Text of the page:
If you didn’t know, professional cuddlers have made their way to Toronto. These cuddlers-for-hire claim to help boost oxytocin, and provide some desperately needed human touch for a population that lives, increasingly, alone.

Just Cuddle is a new web series that focuses on a professional cuddler and her eccentric clients. Each episode focuses on one of the cuddler’s clients and their individual story. Many of these clients are experiencing a mental health issue. The series holds a mirror to our culture, and examines our sense of loneliness, and connection, within it. We spoke with Just Cuddle co-creators, Elias Campbell & Michael Kimber, about the series.

Why did you want to examine mental illness through the eyes of a professional cuddler?

MK: There’s this belief that keeps people from making connections, which is that they don’t deserve it. People hide loneliness as they hide mental illness. There’s this terror when you open yourself up that you’ll be rejected as not enough. People have this fear not that they aren’t special but that they don’t qualify as a normal human being. For me, including mental illness was necessary because it’s part of our world. Saying you go to a therapist or take medication shouldn’t be a source of shame. I take medication. I live with anxiety, but it’s not who I am. It’s just a part of me and my anxiety is this intense depth of feeling that makes me love the people in my life like crazy. It’s not something that prevents love. Anxiety is hope and fear and this naked desire to be in the world so much it hurts sometimes. The Professional Cuddler is a friend/therapist. A stranger you can totally be yourself with. We wanted to explore what happens to people when they meet a stranger who cares about them. What happens to someone when they break out of their shell.

EC: Professional cuddling struck us as an incredibly interesting contemporary world to explore. It’s a great hook because anyone who hears that’s it’s a real thing is a little confounded and immediately wants to know more about it.

What do you want people to take away from this series?

MK: I want them to feel like it’s okay to be lonely. It doesn’t disqualify you from deserving to be happy. It’s a normal part of life that isn’t anything to be ashamed of. So often we talk about disconnection, being lost in our phones, everything being disposable. But that’s not what life is like as a millennial; it’s not what it’s like in Toronto. It’s just that as you get older you meet less people. You get less brave. We want to celebrate the bravery it takes to make a connection.

EC: Those people in your life that are so easy to overlook – a quiet co-worker, strange next door neighbour, etc. – have rich interior lives, and just because they seem lonely, alienated, or different, doesn’t mean that there’s anything wrong with them. There’s no shame in loneliness, in the need for physical touch. It’s about as human as it gets.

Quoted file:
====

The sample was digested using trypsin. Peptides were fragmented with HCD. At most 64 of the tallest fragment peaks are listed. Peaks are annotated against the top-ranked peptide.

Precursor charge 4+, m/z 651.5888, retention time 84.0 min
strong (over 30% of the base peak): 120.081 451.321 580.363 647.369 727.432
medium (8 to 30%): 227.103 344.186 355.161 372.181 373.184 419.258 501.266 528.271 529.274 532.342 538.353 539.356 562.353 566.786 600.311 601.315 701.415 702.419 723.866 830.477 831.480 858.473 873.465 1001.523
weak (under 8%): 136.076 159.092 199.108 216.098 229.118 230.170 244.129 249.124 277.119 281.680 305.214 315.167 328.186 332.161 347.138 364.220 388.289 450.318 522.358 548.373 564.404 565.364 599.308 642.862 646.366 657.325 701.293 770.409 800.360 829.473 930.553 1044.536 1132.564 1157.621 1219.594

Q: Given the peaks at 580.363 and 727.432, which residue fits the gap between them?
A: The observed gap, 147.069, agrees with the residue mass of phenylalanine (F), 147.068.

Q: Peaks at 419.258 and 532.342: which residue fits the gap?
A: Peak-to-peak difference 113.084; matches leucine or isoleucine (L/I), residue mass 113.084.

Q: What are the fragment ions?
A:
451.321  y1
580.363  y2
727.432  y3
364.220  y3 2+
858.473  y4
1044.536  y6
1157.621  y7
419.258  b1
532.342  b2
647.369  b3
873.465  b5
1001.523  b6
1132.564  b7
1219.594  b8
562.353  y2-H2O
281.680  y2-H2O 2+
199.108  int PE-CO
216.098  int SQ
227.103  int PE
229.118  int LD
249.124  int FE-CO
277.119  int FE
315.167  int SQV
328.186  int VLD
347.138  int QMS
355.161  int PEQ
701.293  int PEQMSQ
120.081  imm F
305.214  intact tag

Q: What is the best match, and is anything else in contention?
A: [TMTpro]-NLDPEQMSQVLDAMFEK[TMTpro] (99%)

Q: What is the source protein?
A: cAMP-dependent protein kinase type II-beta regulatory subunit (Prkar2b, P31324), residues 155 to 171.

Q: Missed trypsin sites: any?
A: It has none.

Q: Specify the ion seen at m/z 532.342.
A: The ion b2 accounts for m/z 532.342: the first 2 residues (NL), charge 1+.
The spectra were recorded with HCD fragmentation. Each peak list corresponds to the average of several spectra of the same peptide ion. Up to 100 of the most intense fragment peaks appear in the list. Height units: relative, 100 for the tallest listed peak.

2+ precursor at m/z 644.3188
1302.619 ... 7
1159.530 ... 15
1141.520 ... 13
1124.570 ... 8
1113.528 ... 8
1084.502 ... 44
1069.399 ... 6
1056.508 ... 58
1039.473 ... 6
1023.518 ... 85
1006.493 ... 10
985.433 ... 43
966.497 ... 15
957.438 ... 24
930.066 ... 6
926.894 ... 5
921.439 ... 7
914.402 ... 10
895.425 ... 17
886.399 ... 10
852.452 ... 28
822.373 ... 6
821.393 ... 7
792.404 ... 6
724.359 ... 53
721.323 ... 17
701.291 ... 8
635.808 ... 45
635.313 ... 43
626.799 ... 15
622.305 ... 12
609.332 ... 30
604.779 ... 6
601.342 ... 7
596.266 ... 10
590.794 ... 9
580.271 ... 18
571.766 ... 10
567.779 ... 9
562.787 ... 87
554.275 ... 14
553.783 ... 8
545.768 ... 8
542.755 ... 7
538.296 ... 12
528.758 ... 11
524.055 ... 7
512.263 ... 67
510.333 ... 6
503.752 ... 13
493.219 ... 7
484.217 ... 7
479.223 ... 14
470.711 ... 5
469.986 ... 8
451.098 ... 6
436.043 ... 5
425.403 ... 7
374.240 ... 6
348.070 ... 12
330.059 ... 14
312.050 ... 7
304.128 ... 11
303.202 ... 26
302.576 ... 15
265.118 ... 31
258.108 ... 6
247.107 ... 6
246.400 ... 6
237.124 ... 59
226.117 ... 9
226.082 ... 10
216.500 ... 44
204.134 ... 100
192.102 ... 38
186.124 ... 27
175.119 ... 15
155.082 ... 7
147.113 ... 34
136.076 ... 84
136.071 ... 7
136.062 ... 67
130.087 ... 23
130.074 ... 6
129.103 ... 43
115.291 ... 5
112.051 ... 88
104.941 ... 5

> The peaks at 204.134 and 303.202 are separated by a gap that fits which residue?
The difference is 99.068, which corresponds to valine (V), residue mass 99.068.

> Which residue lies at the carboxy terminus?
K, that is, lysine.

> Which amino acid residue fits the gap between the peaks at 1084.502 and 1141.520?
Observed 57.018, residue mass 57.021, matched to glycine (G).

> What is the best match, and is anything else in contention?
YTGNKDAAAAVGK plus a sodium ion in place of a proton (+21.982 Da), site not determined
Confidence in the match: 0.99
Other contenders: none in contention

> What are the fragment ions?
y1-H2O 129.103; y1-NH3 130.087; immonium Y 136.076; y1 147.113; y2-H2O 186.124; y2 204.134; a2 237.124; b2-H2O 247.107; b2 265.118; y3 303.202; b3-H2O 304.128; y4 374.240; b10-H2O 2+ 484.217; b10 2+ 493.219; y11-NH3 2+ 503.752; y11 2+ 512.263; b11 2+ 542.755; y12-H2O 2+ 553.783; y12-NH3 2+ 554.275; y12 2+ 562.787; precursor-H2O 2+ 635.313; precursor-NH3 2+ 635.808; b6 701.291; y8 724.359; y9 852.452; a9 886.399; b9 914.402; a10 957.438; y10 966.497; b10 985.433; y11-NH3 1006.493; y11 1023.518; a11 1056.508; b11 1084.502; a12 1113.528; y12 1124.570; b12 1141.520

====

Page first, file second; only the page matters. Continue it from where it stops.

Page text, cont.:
What was the most challenging aspect of developing Just Cuddle?

MK: It’s incredibly expensive to make a web series even on a shoestring and we paid for everything out of our own pockets because we couldn’t stand the idea it wouldn’t get made. It’s been a year of our lives essentially working a second job.

EC: Getting a crew of people together, and getting them to believe in what you’re doing, is always an immense challenge. It’s hard work and incredibly time consuming so they sort of have to take a leap of faith that whatever you’re working on is ultimately going to be worthwhile.

Most rewarding aspect?

MK: Getting to spend weekends playing make believe with my best friends. The community we’ve created is filled with brilliant people willing to work their hearts out to make something they can be proud of. I really can’t wait for people to see what we made together.

While making this series, what have you learned about pro cuddling that surprised you?

MK: I think it’s people’s reaction to the idea that has been the most surprising. Sometimes there’s this hostility. Like why should that exist. The people who hire a cuddler must be pathetic. I think people are very comfortable with viewing women as objects. So sex work makes sense. But the idea that we live in a society where people are hiring someone to be their friend shocks people. No one wants to admit they’re lonely. Everyone wants to view it as this silly ridiculous thing and it isn’t. Men don’t get non-sexual cuddling. Usually it’s a prelude to sex and if you aren’t seeing anyone you can go completely without touch. I mean men don’t really touch each other as a result of homophobia in our society. As part of putting together the episodes we have all ended up cuddling with Winter (the cuddler) at one point or another. And the really weird thing is how good it feels. How calm you get. How amazing it feels just to be held. I think what surprised me most is how good it feels to just cuddle.

EC: Also, interesting little tidbit: Professional cuddlers have detailed contracts that clients have to sign in order to cuddle with them. One stipulation is that a client is allowed to ask out the cuddler. But only once.

At SDTC, we got a sneak preview of Just Cuddle and loved what we saw. It’s touching, funny and surprisingly real. We’d love to see the second season get off the ground, so direct your dollars to their Indiegogo campaign this-a-way.